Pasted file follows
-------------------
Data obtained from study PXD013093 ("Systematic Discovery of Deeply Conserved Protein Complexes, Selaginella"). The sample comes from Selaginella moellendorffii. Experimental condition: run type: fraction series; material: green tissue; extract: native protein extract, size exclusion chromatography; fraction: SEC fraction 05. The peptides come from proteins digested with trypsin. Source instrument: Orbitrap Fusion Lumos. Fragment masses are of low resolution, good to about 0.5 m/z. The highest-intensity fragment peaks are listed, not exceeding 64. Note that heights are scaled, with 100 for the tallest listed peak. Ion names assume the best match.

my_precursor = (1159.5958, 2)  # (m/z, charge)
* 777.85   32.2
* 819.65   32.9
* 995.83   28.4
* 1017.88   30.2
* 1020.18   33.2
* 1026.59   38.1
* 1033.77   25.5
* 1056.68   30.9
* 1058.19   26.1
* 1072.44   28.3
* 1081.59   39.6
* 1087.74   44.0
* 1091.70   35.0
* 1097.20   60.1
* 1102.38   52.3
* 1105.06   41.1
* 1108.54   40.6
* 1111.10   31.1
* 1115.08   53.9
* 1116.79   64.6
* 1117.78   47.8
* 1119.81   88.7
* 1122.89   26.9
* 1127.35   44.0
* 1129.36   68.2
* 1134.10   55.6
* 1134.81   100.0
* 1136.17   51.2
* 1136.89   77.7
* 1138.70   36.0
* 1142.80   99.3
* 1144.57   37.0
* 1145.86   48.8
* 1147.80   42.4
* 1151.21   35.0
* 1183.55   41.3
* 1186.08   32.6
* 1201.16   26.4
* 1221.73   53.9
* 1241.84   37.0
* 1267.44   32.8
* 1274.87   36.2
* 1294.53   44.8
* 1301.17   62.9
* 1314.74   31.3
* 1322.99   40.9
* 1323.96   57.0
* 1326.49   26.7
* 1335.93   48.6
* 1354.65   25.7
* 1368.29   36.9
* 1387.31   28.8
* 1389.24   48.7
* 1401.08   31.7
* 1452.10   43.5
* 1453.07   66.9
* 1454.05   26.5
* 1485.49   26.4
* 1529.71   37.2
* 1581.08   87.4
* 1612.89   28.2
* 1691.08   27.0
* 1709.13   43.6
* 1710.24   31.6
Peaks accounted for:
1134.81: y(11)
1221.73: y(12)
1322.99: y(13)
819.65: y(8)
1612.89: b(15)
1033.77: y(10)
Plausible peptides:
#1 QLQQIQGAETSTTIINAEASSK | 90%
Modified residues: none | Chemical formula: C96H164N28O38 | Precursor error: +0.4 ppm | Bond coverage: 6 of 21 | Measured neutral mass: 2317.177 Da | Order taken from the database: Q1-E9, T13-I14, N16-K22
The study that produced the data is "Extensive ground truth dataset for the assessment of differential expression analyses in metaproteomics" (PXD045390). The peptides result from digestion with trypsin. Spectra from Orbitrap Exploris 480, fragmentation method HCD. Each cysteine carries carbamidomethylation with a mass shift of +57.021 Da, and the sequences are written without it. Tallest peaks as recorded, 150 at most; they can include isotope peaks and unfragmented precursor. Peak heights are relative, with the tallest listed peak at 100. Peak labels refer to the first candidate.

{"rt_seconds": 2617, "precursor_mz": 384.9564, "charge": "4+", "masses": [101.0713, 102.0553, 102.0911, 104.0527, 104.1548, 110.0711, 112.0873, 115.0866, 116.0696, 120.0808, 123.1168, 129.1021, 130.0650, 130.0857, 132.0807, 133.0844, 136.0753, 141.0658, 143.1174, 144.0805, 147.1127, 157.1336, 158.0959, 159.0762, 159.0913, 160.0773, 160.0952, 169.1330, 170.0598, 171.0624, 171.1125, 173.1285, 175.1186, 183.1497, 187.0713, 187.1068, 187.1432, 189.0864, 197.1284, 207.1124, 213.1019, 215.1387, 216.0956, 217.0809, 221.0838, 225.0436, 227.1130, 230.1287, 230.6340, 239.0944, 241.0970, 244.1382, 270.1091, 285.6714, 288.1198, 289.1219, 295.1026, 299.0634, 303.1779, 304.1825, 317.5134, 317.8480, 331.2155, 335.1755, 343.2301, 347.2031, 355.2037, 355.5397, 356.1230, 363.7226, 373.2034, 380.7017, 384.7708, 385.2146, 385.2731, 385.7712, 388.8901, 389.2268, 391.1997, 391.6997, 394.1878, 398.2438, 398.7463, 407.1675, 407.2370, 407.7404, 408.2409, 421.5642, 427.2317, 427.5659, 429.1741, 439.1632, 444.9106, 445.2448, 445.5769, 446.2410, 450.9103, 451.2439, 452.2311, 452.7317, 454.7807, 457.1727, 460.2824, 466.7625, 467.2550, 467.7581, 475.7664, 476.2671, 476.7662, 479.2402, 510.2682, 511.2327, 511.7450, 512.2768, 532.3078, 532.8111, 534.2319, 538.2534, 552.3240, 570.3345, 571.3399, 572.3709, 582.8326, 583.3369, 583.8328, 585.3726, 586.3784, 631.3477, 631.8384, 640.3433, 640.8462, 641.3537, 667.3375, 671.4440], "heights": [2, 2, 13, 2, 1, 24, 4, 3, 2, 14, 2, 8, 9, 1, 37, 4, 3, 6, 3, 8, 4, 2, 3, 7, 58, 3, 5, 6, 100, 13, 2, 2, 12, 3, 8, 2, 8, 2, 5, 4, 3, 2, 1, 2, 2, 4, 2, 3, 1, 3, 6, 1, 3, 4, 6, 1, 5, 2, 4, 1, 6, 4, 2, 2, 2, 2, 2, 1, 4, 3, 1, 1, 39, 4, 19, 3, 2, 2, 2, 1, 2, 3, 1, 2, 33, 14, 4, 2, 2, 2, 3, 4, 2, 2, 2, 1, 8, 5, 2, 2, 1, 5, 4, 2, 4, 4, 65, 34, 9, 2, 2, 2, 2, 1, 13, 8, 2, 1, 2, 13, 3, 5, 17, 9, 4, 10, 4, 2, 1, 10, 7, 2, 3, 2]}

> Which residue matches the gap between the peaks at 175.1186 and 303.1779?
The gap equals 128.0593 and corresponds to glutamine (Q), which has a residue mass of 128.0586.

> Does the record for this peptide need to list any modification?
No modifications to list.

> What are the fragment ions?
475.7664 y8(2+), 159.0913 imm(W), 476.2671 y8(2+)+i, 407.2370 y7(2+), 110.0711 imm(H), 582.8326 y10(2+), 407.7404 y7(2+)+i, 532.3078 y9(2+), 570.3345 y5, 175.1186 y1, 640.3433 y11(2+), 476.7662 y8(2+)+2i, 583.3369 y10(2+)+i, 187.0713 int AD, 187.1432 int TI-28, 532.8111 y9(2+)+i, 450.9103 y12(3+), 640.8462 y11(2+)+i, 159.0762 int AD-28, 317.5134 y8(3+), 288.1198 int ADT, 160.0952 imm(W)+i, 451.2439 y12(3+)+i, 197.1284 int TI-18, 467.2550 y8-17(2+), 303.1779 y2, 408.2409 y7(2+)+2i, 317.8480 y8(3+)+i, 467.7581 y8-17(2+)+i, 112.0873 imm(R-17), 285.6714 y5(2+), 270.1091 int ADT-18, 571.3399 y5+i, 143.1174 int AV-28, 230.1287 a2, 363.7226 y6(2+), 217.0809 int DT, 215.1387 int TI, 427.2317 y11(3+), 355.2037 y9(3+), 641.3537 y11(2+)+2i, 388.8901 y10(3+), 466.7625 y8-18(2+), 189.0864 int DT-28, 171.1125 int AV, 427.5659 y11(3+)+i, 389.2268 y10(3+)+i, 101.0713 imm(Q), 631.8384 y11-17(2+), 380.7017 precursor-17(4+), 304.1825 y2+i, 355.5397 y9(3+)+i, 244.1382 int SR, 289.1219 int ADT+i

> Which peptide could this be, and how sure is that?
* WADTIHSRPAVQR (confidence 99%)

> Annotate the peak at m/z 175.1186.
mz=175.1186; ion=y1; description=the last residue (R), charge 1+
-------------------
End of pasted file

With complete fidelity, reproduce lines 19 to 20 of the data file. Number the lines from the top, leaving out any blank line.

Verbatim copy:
* 1108.54   40.6
* 1111.10   31.1